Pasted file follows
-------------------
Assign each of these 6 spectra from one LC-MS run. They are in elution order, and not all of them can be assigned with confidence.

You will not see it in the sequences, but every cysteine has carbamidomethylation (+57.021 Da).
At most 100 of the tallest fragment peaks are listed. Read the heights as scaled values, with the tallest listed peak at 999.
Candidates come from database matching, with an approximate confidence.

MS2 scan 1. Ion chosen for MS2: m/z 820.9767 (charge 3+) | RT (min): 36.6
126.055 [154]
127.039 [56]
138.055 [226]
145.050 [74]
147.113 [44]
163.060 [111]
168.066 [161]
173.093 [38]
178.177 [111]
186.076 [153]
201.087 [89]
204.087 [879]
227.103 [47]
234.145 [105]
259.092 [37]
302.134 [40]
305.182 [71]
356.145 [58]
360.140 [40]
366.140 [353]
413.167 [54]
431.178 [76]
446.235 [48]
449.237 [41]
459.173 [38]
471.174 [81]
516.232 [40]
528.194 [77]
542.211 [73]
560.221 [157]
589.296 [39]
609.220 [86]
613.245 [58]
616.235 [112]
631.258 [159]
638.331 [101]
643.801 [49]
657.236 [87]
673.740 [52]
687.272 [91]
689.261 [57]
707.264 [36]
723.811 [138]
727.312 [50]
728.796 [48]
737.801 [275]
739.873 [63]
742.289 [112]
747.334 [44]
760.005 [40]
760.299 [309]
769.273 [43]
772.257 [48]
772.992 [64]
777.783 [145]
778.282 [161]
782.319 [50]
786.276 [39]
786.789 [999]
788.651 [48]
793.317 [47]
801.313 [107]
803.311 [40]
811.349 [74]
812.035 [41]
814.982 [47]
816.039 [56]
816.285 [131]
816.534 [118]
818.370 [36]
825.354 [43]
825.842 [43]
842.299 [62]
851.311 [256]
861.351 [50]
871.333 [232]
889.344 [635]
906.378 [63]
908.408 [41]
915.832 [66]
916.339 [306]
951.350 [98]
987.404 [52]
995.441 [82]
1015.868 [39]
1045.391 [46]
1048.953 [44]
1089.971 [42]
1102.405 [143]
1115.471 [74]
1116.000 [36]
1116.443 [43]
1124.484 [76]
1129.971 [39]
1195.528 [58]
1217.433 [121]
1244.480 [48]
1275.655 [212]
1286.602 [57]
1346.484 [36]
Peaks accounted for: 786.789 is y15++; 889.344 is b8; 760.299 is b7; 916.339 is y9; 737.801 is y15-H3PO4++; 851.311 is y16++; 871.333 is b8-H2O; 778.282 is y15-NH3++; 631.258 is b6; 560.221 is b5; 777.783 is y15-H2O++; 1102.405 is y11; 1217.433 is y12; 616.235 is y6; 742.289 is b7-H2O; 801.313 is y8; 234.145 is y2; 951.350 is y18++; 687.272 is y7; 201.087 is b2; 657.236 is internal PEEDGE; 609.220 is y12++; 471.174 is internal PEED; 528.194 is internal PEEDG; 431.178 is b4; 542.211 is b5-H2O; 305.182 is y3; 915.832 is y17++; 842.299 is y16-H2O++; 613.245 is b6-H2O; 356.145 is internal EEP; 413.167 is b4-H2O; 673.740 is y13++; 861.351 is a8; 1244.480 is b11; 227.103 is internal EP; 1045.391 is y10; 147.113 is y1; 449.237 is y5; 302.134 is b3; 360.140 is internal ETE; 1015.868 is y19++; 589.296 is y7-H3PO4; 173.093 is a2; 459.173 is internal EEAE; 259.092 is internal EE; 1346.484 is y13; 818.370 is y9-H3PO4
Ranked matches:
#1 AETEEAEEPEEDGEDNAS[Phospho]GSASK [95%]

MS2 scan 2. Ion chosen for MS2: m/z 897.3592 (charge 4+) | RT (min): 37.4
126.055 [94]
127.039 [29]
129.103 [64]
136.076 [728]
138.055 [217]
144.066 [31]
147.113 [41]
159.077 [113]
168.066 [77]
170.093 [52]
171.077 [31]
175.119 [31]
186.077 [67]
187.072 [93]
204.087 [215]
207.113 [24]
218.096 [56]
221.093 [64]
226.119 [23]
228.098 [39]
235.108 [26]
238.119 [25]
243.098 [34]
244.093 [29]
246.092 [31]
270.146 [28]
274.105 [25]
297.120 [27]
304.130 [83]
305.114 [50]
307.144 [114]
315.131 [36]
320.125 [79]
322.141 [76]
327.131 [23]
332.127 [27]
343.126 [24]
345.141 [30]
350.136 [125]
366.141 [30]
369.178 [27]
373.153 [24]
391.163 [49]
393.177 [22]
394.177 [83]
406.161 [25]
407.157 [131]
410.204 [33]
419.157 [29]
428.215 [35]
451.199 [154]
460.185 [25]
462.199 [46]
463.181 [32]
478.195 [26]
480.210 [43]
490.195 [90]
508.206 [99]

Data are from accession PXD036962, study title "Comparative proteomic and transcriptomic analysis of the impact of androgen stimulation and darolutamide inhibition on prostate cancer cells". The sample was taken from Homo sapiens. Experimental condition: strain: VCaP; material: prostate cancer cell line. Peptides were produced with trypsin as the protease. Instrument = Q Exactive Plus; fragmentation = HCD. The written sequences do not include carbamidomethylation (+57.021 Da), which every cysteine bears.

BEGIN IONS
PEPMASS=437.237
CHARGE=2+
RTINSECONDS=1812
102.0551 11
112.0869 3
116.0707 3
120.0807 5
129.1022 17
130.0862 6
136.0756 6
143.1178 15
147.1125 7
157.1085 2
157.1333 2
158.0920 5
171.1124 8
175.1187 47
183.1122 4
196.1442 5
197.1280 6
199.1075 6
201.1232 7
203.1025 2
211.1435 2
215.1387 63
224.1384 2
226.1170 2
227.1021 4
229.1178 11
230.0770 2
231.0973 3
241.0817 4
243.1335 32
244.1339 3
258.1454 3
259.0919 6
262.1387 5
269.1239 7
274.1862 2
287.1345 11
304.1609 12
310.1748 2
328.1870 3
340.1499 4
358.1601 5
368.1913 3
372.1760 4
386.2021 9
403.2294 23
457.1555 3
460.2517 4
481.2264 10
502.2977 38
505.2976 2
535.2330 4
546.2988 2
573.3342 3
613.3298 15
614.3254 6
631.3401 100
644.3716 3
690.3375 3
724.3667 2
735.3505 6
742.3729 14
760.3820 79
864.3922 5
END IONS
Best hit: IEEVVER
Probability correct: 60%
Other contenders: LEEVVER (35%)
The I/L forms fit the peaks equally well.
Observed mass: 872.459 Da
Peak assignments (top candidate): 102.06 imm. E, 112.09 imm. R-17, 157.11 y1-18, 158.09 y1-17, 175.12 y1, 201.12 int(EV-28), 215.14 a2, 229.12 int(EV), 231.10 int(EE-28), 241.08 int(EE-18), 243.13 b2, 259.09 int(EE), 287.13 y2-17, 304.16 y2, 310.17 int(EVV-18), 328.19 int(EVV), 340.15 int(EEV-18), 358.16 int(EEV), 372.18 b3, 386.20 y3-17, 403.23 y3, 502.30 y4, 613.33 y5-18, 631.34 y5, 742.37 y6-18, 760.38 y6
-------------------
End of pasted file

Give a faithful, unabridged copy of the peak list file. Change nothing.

Assign each of these 6 spectra from one LC-MS run. They are in elution order, and not all of them can be assigned with confidence.

You will not see it in the sequences, but every cysteine has carbamidomethylation (+57.021 Da).
At most 100 of the tallest fragment peaks are listed. Read the heights as scaled values, with the tallest listed peak at 999.
Candidates come from database matching, with an approximate confidence.

MS2 scan 1. Ion chosen for MS2: m/z 820.9767 (charge 3+) | RT (min): 36.6
126.055 [154]
127.039 [56]
138.055 [226]
145.050 [74]
147.113 [44]
163.060 [111]
168.066 [161]
173.093 [38]
178.177 [111]
186.076 [153]
201.087 [89]
204.087 [879]
227.103 [47]
234.145 [105]
259.092 [37]
302.134 [40]
305.182 [71]
356.145 [58]
360.140 [40]
366.140 [353]
413.167 [54]
431.178 [76]
446.235 [48]
449.237 [41]
459.173 [38]
471.174 [81]
516.232 [40]
528.194 [77]
542.211 [73]
560.221 [157]
589.296 [39]
609.220 [86]
613.245 [58]
616.235 [112]
631.258 [159]
638.331 [101]
643.801 [49]
657.236 [87]
673.740 [52]
687.272 [91]
689.261 [57]
707.264 [36]
723.811 [138]
727.312 [50]
728.796 [48]
737.801 [275]
739.873 [63]
742.289 [112]
747.334 [44]
760.005 [40]
760.299 [309]
769.273 [43]
772.257 [48]
772.992 [64]
777.783 [145]
778.282 [161]
782.319 [50]
786.276 [39]
786.789 [999]
788.651 [48]
793.317 [47]
801.313 [107]
803.311 [40]
811.349 [74]
812.035 [41]
814.982 [47]
816.039 [56]
816.285 [131]
816.534 [118]
818.370 [36]
825.354 [43]
825.842 [43]
842.299 [62]
851.311 [256]
861.351 [50]
871.333 [232]
889.344 [635]
906.378 [63]
908.408 [41]
915.832 [66]
916.339 [306]
951.350 [98]
987.404 [52]
995.441 [82]
1015.868 [39]
1045.391 [46]
1048.953 [44]
1089.971 [42]
1102.405 [143]
1115.471 [74]
1116.000 [36]
1116.443 [43]
1124.484 [76]
1129.971 [39]
1195.528 [58]
1217.433 [121]
1244.480 [48]
1275.655 [212]
1286.602 [57]
1346.484 [36]
Peaks accounted for: 786.789 is y15++; 889.344 is b8; 760.299 is b7; 916.339 is y9; 737.801 is y15-H3PO4++; 851.311 is y16++; 871.333 is b8-H2O; 778.282 is y15-NH3++; 631.258 is b6; 560.221 is b5; 777.783 is y15-H2O++; 1102.405 is y11; 1217.433 is y12; 616.235 is y6; 742.289 is b7-H2O; 801.313 is y8; 234.145 is y2; 951.350 is y18++; 687.272 is y7; 201.087 is b2; 657.236 is internal PEEDGE; 609.220 is y12++; 471.174 is internal PEED; 528.194 is internal PEEDG; 431.178 is b4; 542.211 is b5-H2O; 305.182 is y3; 915.832 is y17++; 842.299 is y16-H2O++; 613.245 is b6-H2O; 356.145 is internal EEP; 413.167 is b4-H2O; 673.740 is y13++; 861.351 is a8; 1244.480 is b11; 227.103 is internal EP; 1045.391 is y10; 147.113 is y1; 449.237 is y5; 302.134 is b3; 360.140 is internal ETE; 1015.868 is y19++; 589.296 is y7-H3PO4; 173.093 is a2; 459.173 is internal EEAE; 259.092 is internal EE; 1346.484 is y13; 818.370 is y9-H3PO4
Ranked matches:
#1 AETEEAEEPEEDGEDNAS[Phospho]GSASK [95%]

MS2 scan 2. Ion chosen for MS2: m/z 897.3592 (charge 4+) | RT (min): 37.4
126.055 [94]
127.039 [29]
129.103 [64]
136.076 [728]
138.055 [217]
144.066 [31]
147.113 [41]
159.077 [113]
168.066 [77]
170.093 [52]
171.077 [31]
175.119 [31]
186.077 [67]
187.072 [93]
204.087 [215]
207.113 [24]
218.096 [56]
221.093 [64]
226.119 [23]
228.098 [39]
235.108 [26]
238.119 [25]
243.098 [34]
244.093 [29]
246.092 [31]
270.146 [28]
274.105 [25]
297.120 [27]
304.130 [83]
305.114 [50]
307.144 [114]
315.131 [36]
320.125 [79]
322.141 [76]
327.131 [23]
332.127 [27]
343.126 [24]
345.141 [30]
350.136 [125]
366.141 [30]
369.178 [27]
373.153 [24]
391.163 [49]
393.177 [22]
394.177 [83]
406.161 [25]
407.157 [131]
410.204 [33]
419.157 [29]
428.215 [35]
451.199 [154]
460.185 [25]
462.199 [46]
463.181 [32]
478.195 [26]
480.210 [43]
490.195 [90]
508.206 [99]

Data are from accession PXD036962, study title "Comparative proteomic and transcriptomic analysis of the impact of androgen stimulation and darolutamide inhibition on prostate cancer cells". The sample was taken from Homo sapiens. Experimental condition: strain: VCaP; material: prostate cancer cell line. Peptides were produced with trypsin as the protease. Instrument = Q Exactive Plus; fragmentation = HCD. The written sequences do not include carbamidomethylation (+57.021 Da), which every cysteine bears.

BEGIN IONS
PEPMASS=437.237
CHARGE=2+
RTINSECONDS=1812
102.0551 11
112.0869 3
116.0707 3
120.0807 5
129.1022 17
130.0862 6
136.0756 6
143.1178 15
147.1125 7
157.1085 2
157.1333 2
158.0920 5
171.1124 8
175.1187 47
183.1122 4
196.1442 5
197.1280 6
199.1075 6
201.1232 7
203.1025 2
211.1435 2
215.1387 63
224.1384 2
226.1170 2
227.1021 4
229.1178 11
230.0770 2
231.0973 3
241.0817 4
243.1335 32
244.1339 3
258.1454 3
259.0919 6
262.1387 5
269.1239 7
274.1862 2
287.1345 11
304.1609 12
310.1748 2
328.1870 3
340.1499 4
358.1601 5
368.1913 3
372.1760 4
386.2021 9
403.2294 23
457.1555 3
460.2517 4
481.2264 10
502.2977 38
505.2976 2
535.2330 4
546.2988 2
573.3342 3
613.3298 15
614.3254 6
631.3401 100
644.3716 3
690.3375 3
724.3667 2
735.3505 6
742.3729 14
760.3820 79
864.3922 5
END IONS
Best hit: IEEVVER
Probability correct: 60%
Other contenders: LEEVVER (35%)
The I/L forms fit the peaks equally well.
Observed mass: 872.459 Da
Peak assignments (top candidate): 102.06 imm. E, 112.09 imm. R-17, 157.11 y1-18, 158.09 y1-17, 175.12 y1, 201.12 int(EV-28), 215.14 a2, 229.12 int(EV), 231.10 int(EE-28), 241.08 int(EE-18), 243.13 b2, 259.09 int(EE), 287.13 y2-17, 304.16 y2, 310.17 int(EVV-18), 328.19 int(EVV), 340.15 int(EEV-18), 358.16 int(EEV), 372.18 b3, 386.20 y3-17, 403.23 y3, 502.30 y4, 613.33 y5-18, 631.34 y5, 742.37 y6-18, 760.38 y6